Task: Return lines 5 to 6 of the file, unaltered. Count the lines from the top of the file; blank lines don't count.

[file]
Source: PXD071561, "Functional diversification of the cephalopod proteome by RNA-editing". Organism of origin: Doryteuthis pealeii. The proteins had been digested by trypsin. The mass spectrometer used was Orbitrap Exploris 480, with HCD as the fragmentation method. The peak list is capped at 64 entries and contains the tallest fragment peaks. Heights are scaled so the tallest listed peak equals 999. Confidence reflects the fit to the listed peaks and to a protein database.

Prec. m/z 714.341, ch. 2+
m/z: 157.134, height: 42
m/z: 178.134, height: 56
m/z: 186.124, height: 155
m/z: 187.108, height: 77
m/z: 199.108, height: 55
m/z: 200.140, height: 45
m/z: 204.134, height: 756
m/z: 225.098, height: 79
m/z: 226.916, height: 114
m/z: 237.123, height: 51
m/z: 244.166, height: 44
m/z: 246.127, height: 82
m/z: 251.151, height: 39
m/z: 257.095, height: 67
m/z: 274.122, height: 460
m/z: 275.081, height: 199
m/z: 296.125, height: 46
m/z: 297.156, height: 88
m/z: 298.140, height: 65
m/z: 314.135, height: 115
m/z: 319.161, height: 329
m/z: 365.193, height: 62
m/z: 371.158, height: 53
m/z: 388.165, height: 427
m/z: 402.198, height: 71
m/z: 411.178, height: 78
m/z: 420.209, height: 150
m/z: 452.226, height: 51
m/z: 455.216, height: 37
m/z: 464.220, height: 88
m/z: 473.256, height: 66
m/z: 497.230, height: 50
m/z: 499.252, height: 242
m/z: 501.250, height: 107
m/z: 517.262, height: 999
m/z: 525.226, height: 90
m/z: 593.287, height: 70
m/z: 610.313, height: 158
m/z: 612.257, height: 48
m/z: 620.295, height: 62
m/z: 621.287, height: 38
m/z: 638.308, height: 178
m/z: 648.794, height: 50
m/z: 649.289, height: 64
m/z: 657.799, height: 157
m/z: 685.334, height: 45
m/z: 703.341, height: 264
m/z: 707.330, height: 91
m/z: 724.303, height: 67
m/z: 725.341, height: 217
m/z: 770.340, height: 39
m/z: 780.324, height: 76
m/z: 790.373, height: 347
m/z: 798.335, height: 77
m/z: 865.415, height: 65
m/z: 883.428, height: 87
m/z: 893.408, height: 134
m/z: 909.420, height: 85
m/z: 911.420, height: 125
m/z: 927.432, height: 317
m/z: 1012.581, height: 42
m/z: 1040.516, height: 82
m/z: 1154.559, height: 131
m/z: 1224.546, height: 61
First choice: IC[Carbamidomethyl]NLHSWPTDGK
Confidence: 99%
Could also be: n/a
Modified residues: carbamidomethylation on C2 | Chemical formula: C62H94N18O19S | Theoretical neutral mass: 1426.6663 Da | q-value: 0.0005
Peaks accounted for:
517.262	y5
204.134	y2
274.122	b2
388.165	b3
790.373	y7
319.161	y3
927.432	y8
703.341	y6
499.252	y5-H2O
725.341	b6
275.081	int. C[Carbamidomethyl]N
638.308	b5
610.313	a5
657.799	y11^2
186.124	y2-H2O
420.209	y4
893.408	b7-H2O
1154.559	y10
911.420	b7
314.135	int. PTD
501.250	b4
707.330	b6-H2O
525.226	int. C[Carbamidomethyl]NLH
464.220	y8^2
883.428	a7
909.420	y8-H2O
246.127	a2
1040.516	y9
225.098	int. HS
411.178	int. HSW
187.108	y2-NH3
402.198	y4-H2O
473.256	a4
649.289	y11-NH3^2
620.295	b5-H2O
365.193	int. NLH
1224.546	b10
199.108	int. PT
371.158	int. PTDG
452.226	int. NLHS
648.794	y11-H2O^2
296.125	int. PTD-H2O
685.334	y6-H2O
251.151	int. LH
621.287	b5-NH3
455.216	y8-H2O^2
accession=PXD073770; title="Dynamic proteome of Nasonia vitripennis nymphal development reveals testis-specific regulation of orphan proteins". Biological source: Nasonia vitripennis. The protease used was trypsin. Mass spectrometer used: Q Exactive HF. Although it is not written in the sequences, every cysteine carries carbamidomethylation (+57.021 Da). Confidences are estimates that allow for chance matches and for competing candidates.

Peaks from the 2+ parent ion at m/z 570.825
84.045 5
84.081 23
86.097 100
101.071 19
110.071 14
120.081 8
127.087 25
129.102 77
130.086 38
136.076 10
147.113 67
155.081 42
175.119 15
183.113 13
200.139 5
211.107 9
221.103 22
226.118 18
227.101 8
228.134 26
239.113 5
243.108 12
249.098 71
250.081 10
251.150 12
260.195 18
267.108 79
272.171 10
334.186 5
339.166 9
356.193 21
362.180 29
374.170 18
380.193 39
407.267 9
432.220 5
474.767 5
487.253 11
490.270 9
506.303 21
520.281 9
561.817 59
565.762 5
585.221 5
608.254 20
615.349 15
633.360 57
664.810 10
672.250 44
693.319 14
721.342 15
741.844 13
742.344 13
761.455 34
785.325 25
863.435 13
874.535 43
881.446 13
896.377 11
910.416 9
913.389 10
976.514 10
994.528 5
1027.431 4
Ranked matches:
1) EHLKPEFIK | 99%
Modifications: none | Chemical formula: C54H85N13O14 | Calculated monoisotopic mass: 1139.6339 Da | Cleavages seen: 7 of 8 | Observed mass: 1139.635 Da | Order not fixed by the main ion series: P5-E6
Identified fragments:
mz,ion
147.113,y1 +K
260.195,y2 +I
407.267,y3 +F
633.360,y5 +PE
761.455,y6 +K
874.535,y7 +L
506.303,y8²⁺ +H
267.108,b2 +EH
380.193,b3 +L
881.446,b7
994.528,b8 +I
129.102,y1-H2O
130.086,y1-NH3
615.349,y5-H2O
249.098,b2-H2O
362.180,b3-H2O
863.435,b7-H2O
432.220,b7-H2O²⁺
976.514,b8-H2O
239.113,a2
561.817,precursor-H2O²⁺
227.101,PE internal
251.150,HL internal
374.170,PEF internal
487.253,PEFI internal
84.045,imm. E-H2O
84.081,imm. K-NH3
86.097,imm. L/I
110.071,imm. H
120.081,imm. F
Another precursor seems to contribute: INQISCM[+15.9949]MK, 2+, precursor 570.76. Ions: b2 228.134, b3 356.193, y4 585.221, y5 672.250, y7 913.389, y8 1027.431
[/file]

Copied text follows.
m/z: 186.124, height: 155
m/z: 187.108, height: 77